Symantec Endpoint Protection  (I don't have any experience with other Symantec endpoint products) - is no longer a resource hog and can be locked down to protect against virtually anything, even ransomware

MBAM - is excellent although you do need to configure it to scan for rootkits as that is turned off by default.  It is also an antimalware product, not an AV product.

AVG and other free offerings - IMHO, you get what you pay for.  cost if one gets any malware is far higher than the cost of a good endpoint solution

Windows defender - I use and support Windows 10 machines and would not depend on built in security.
Obaid ur RehmanTechnical and Operations Manager


As stated above, Security greatly depends on the habit of the end user.
For strict security: Norton (Manages resources properly, easy to use, install it forget it)
For nominal security: Keep Using Windows Defender / Security Essentials (protects from majority of known viruses)
Protect yourself from internet junk and attacks: Malwarebytes
Obaid ur RehmanTechnical and Operations Manager
and honestly I have bad experiences with other AVs excluding Norton and Bitdefender, and I prefer Norton because its less resource hungry
Most Valuable Expert 2015
For private users free antivirus is by far the best, at least if you go for Panda. You only need payed products if the PC's are used within companies, as the free products (apart from m$ defender) aren't available then. As your Question is "for personal use" it means that free products is what you need.  The payed for products generally come with too much bloatware, like firewall, which just isn't necessary as all current OS's have a built-in firewall which is more than adequate. Besides, the routers with which you connect to the outside themselves have firewalls built-in too.

M$ defender has become less and less reliable, so that is one free product I no longer recommend.

The AV engines and signatures used by the free versions of a product are basically the same as of the payed product of the same company, so the protection you get is the same. It isn't "what you pay is what you get" at all.

Another advantage of panda free is very important too, you don't have to renew your subscription every year, it just keeps on running and updating. With other products you have to remember to renew the subscription on time, or you risk not being protected when it expires. I've for example seen many users of Avast! not renewing their subscription, even for the free version, and then they got viruses because it expired. With Panda free it just basically is install and forget.
Jackie Man IT Manager
Distinguished Expert 2019


The task given is to buy antivirus software for a longer period, say three years as the client is just too busy for trying freeware.

The current antivirus software is a trial of McAfee Internet Security 2015 for a term of one year which has been expired in July 2016.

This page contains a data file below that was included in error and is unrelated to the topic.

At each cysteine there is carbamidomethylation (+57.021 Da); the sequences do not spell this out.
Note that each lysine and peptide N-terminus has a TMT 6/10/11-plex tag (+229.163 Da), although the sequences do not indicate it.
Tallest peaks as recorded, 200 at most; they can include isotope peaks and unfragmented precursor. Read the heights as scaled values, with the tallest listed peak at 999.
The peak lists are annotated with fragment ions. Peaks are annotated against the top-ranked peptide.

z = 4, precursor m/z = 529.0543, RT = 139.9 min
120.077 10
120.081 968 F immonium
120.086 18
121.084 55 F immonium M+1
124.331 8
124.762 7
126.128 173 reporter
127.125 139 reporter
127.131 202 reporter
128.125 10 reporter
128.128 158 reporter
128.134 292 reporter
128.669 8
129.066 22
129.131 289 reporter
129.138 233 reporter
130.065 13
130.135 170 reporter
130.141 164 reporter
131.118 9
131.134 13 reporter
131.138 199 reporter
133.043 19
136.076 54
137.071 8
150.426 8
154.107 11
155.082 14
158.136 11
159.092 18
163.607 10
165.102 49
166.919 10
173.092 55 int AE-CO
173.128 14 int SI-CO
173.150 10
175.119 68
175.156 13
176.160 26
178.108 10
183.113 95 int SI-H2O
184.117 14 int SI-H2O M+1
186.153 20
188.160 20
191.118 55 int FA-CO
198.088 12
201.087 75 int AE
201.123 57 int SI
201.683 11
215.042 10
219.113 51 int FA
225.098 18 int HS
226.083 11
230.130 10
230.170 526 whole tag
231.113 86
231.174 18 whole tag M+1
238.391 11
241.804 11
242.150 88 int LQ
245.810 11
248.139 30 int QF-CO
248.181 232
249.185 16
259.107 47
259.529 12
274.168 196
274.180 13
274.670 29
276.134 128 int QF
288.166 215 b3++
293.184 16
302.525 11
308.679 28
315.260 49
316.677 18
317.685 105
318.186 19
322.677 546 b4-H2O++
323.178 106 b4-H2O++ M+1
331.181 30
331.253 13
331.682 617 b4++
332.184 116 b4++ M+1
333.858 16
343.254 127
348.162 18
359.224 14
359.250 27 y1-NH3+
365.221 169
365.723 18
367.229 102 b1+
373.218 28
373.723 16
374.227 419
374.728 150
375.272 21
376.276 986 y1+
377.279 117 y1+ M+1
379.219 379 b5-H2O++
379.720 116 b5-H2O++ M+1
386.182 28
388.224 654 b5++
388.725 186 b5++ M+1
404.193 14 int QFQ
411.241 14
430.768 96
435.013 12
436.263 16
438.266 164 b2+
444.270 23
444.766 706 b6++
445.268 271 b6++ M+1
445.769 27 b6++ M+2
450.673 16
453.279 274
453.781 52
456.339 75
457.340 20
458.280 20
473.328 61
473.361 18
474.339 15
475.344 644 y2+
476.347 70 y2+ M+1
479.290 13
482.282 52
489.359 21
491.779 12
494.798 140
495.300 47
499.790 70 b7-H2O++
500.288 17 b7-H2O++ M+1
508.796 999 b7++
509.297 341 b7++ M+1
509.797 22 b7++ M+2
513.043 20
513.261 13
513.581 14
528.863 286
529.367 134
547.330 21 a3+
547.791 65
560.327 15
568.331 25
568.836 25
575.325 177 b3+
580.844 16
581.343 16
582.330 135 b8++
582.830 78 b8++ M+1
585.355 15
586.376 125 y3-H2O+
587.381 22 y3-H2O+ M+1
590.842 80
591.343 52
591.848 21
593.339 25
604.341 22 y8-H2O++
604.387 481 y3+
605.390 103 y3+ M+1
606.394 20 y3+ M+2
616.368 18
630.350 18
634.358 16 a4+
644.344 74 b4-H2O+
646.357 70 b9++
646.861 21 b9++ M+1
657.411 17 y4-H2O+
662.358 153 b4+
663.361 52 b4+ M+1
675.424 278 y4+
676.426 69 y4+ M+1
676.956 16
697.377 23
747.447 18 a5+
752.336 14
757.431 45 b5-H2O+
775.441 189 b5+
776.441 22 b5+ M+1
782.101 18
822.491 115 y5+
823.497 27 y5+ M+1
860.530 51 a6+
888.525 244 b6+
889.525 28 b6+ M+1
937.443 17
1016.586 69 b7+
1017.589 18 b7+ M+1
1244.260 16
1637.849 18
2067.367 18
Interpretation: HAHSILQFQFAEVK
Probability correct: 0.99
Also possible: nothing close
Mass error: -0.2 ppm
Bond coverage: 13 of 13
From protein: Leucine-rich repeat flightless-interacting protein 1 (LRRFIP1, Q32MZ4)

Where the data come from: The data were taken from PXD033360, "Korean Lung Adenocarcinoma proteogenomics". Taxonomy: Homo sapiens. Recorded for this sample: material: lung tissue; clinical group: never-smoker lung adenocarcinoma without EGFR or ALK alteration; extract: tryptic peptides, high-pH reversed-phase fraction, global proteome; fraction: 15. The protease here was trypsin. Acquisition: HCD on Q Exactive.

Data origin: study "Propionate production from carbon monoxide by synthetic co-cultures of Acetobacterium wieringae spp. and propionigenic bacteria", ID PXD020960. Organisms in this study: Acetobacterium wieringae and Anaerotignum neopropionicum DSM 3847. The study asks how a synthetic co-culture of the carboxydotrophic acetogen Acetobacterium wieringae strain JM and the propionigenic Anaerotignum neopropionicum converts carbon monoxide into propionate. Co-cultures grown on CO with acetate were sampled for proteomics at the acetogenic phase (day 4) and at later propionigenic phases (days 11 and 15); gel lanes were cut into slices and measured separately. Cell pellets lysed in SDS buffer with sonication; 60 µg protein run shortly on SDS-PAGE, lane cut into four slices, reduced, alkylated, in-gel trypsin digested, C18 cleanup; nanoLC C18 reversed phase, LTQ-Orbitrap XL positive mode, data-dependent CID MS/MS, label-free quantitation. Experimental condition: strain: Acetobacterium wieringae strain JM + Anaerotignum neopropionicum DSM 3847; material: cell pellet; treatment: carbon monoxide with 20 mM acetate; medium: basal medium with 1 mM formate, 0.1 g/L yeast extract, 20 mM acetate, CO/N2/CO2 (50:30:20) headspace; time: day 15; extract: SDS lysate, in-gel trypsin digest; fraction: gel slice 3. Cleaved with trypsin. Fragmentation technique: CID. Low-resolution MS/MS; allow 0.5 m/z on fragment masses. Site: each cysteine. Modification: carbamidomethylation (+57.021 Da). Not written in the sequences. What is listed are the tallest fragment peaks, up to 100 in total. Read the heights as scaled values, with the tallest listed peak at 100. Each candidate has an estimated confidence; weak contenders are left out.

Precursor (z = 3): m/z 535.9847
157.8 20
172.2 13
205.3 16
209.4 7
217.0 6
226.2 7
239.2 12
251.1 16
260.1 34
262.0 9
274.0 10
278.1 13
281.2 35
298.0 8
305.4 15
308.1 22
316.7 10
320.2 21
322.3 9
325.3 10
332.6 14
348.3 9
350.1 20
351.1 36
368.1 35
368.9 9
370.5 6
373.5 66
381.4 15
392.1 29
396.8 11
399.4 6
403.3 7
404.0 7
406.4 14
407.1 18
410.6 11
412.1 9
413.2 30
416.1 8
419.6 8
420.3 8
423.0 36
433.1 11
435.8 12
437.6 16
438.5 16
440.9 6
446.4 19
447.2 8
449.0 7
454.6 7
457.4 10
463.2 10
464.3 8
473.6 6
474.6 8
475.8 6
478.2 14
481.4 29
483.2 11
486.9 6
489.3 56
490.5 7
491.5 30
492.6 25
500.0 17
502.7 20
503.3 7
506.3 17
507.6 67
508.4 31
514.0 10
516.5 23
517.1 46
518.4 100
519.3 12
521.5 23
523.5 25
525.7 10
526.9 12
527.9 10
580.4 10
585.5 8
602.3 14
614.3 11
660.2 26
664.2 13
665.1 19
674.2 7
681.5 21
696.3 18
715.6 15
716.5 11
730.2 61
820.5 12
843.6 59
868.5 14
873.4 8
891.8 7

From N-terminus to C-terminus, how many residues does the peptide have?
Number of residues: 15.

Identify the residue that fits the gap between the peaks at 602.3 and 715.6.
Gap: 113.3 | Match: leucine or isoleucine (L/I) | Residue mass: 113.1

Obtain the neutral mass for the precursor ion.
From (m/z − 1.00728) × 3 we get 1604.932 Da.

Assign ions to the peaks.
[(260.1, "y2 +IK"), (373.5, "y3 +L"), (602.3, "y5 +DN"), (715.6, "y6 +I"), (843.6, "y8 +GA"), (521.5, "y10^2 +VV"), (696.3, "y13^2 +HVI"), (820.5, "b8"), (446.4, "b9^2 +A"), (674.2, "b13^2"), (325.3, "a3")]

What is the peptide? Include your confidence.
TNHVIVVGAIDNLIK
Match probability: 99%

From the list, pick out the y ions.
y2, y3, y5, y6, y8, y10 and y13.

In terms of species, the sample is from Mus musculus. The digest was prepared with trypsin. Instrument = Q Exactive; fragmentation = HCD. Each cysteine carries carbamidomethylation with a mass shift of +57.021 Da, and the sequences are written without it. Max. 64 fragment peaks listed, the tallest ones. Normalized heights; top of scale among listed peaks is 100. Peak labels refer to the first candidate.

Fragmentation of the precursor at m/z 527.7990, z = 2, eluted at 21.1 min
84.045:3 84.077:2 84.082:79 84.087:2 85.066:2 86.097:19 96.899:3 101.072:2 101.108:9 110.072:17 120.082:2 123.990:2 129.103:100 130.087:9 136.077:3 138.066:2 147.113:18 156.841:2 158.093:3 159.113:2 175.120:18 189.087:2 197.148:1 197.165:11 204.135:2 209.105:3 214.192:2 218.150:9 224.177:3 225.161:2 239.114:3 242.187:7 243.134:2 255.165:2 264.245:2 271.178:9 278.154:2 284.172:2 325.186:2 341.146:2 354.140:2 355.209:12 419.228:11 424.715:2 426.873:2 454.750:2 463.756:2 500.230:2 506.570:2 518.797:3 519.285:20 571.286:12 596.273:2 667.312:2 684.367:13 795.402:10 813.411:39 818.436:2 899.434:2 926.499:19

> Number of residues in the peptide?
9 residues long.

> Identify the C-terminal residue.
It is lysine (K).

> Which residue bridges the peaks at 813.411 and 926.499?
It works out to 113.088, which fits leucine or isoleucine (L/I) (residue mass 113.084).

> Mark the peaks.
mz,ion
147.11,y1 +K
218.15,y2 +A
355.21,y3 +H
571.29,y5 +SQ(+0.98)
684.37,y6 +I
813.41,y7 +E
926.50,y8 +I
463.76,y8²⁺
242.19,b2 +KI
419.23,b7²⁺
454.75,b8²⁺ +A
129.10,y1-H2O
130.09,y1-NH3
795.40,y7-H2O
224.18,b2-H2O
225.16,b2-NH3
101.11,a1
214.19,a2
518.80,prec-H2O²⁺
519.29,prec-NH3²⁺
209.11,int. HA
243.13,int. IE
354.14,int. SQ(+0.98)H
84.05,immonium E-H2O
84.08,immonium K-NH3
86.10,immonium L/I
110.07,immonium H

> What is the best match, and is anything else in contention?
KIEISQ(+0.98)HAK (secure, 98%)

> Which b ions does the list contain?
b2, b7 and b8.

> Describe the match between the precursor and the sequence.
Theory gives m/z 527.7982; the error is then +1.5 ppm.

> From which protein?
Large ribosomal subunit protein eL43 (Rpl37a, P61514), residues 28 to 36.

I have used McAfee in the past - I was never impressed with it. I used to use free AVG, but found it too restrictive.

I have been using Norton 360 and Malwarebytes Anti-Malware Premium for the past 4 or 5 years and am very satisfied.
Jackie Man IT Manager
Distinguished Expert 2019


I go with Symantec and have purchased NORTON SECURITY STANDARD for a three-year licence.

Thanks all for your valuable comments.
Jackie Man IT Manager
Distinguished Expert 2019


My major concern is the ability to block links which is directing the client's computer to malicious websites and it is the basic step taken to prevent ransomware.
There are several steps to blocking redirects.  Not in any order.

Install a local alternate hosts file from MVPS.  

Install, either as part of the security suite or as an extra, a Browser Helper Object (BHO) that evaluates websites before the user lands on them.  Chrome does this well already, but you can add Web of Trust (mywot.com), which uses users' appraisals of sites as a basis for their ratings.

Block some of these websites at the perimeter.
Norton 360 and Malwarebytes Anti-Malware Premium also do a very good job identifying malicious websites  in real-time.
Obaid ur RehmanTechnical and Operations Manager

I'll second Paul's suggestion. Malware bytes is quite helpful. When I was a novice user, I used AdBlock Plus plugin in Mozilla for cleaner browsing experience.
MBAM is excellent - I bought several copies of the pro version when it was on sale.  There is no doubt in my mind that everyone who needs to troubleshoot computers should have MBAM as one of their tools.  That said, it should only be one of the tools you use.  As an AV for endpoints, it isn't really an AV, it's an Anti-Malware solution.  MBAM works well with your current AV as long as only one program is doing on-access scanning (I prefer MBAM do this).